September, 2013 Issue

In This Issue

9 online articles from this issue. Next

Wake Forest


Situated just northwest of the city of Winston-Salem, North Carolina, Wake Forest University is a small, private university originally founded in 1834 and was located in the town that bears it's name. Wake Forest relocated to its present location in 1956. the school consists of a school of arts and science as well as a school of Business, and offers 40 majors and 57 minors.

Student Union at Wake Forest is the primary campus-wide programming board. Kathy Arnett is the Director, who sits down with us to talk about the programs there, along with student leaders Aubrey Peterson, President, Annie Eggleston, VP of Marketing, Cameron Flayer, VP of Membership, Emily Biddle, VP of Administration and Lucas Swenson, VP of Finance, all of whom comprise the entirety of the executive board of Student Union.

Cameron explains a little bit more about the size and structure of SU. "The board in general has two advisors, Kathy being one and Tiffany Hassler, the assistant director. We have the five member exec board and additionally 12 programming chairs, who sit on the board. they are the ones who lead the committees and really plan all of our events."

The committees are paired into six groups of two. "Two programming board chairs are paired into six committees and each one has between 20-30 people. There are probably about 120 committee members involved in the SU total. The committees include Attractions, Coffeehouse, Homecoming, Family Weekend, Campus Traditions, Special Events, Lectures, Short Courses, Films, Springfest, Tuesday Trivia and Social Media.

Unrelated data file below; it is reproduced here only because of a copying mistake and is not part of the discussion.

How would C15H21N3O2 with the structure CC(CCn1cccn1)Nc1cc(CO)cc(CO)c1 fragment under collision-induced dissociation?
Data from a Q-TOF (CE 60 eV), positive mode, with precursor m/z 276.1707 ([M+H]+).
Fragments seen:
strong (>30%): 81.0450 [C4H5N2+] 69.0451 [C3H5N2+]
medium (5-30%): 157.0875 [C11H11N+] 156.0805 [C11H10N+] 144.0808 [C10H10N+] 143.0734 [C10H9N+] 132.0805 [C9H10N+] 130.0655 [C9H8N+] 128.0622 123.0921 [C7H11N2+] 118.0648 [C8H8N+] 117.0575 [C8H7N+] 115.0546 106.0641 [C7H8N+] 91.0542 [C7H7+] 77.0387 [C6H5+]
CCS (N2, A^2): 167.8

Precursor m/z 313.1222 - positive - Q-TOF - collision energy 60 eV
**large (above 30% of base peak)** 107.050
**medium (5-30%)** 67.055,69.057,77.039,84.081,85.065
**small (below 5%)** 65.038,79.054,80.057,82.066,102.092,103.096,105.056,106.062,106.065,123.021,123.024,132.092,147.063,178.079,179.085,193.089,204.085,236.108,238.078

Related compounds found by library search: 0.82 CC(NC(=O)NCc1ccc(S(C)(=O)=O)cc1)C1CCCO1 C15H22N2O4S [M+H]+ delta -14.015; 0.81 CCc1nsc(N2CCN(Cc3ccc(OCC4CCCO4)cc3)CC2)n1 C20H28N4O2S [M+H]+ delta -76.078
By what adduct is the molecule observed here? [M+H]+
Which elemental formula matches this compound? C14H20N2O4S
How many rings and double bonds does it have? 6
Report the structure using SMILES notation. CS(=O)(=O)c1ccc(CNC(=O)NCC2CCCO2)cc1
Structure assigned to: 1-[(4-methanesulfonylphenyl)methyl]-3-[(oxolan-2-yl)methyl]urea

With only about 7,500 students, 4,500 of which are undergrads, that is a pretty healthy level of participation for an activities board. "We plan over 200 programs a year," Cameron says, "and that's happened since Kathy came on board about 10 years ago. prior to her arrival there were only between 50-60 events per year, but now there are so many more. There is a little bit of competition between program board chairs, we all want to plan as many events as possible and try to outdo each other (laughs)."

Unlike many universities, the budget for su is not solely derived from a student activities fee embedded in tuitions. "We get money from the university each year," Lucas says. "We have a revenue level we must reach each year, if that makes sense. so, we get a certain allocation, but we also must generate a certain amount of revenue, which we do through ticketed events mostly. We also have the opportunity to apply on an event by event basis to the student activities Board, which does come from the fees included in tuitions."

Like most campuses, there are certain genres of entertainment that work better than others, and in all time slots throughout the week. "We have found a few genres that consistently work very well," Annie says. "Late night programming and weekend programming always do well, and we maintain good attendance during weekly programming as well. We have Tuesday Trivia every week at 8PM, as well as weekly films shown on campus. Those are free for students and are always new releases, for example this weekend we had "The Hangover Part III." So they are films that are current and interesting to the student population. We also have comedy clubs and open mic nights, which tends to be very popular. We really have a broad range of programs that we do."

Many campuses seem to find a particular entertainer that works well, so they'll have them back on an annual basis for a guaranteed hit. Not so at WFU. "We have campus traditions, we actually have a Campus Traditions Chair, and she plans 'Awake All Night' which takes place once a semester, which is a night from 10PM-2AM in our student center and is filled to the brim with fun novelties, games and food, which are all free. That and our 'Lighting Up The Quad' in December are what we consider our campus traditions. As far as artists though, we don't have anyone that is recurring. We have had some really great people that we have brought in the past that have gone on to great success, but generally we keep up a steady rotation rather than falling back on the same artists in consecutive years." Artists may cringe at the thought of not having any possibility of the coveted re-booking, but the SU likes to keep things fresh.